Birds in a Family Tree weaves scientific and historical detail with warm remembrances of the family’s ‘Aunt Evie’ in the company of Science historian Catherine Booth and Mrs June Baxter. For more Minerva Scientifica podcasts click here.
Evelyn Baxter produced beautiful embroidery, especially crewel work using wool to create a raised pattern on linen. All sorts of traditional crafts were of great interest to her. As she travelled around Scotland with Leonora Rintoul, the two collected woven baskets from local communities, and these were later donated to the National Museums of Scotland.
Although we do not know that Evelyn Baxter had particular musical interests, we know she had an excellent ear for recognising bird calls!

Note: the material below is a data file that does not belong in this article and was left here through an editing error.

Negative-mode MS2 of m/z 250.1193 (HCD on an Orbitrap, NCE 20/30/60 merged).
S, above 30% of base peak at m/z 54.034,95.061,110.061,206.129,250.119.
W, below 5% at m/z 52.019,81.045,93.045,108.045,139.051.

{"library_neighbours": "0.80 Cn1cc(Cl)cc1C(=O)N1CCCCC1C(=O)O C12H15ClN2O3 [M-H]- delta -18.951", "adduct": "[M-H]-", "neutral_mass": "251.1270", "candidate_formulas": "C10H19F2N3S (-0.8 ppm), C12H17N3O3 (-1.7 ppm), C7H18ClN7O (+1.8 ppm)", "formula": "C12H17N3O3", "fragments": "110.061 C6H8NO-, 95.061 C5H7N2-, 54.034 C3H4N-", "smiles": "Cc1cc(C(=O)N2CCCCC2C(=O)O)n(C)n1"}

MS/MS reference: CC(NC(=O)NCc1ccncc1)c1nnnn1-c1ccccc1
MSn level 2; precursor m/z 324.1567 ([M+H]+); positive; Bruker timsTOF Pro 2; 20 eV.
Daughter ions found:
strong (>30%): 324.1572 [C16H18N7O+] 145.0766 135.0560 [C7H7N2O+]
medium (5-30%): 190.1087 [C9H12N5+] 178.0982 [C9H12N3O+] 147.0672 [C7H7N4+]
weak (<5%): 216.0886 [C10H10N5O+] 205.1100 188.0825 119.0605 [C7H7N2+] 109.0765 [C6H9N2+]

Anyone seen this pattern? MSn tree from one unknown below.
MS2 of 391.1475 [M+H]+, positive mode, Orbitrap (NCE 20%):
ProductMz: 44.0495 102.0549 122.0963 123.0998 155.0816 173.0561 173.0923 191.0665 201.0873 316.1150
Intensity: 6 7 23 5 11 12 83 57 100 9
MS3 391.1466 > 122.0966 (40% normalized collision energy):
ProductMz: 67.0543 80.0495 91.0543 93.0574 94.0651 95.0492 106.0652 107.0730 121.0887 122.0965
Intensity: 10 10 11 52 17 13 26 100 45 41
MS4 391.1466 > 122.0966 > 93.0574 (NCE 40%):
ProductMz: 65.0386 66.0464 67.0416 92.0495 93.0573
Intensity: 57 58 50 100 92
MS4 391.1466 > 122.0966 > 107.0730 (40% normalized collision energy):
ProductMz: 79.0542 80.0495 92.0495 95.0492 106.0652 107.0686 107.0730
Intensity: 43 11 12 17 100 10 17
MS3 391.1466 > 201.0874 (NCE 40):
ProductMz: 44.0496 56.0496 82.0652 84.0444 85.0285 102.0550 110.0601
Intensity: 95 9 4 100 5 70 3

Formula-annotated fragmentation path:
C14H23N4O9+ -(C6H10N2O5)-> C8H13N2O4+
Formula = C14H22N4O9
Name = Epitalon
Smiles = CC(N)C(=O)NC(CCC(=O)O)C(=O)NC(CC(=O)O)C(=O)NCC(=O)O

Words by: C. Ethel Evans
“The Grey Geese” by Marie Dare (1902 – 1976), is a setting for voice and piano of a poem by C. Ethel Evans. It is performed by Frances M Lynch and was originally performed as part of an Edinburgh Festival Fringe show “Scottish Superwomen of Science”.
Title: On the Isle of May
Composer: FRANCES M LYNCH
For: solo voice with accompanying female chorus and sound effects
Performed by: Frances M Lynch
First performed: Aug 5th 2017, Edinburgh Festival Fringe as part of the 5 star Scottish Superwomen of Science show
This short song gives a brief glimpse of the very rich lives of Baxter and her fellow ornithologist, Leonora Rintoul. With the Isle of May, where they did much of their important work, at the centre of the musical material, it branches out to explore their many interests and exploits across Scotland.
Title: A Widow Bird Sate Mourning
Music by: MARIE DARE
Words by: Percy Bysshe Shelley
Written in: 1973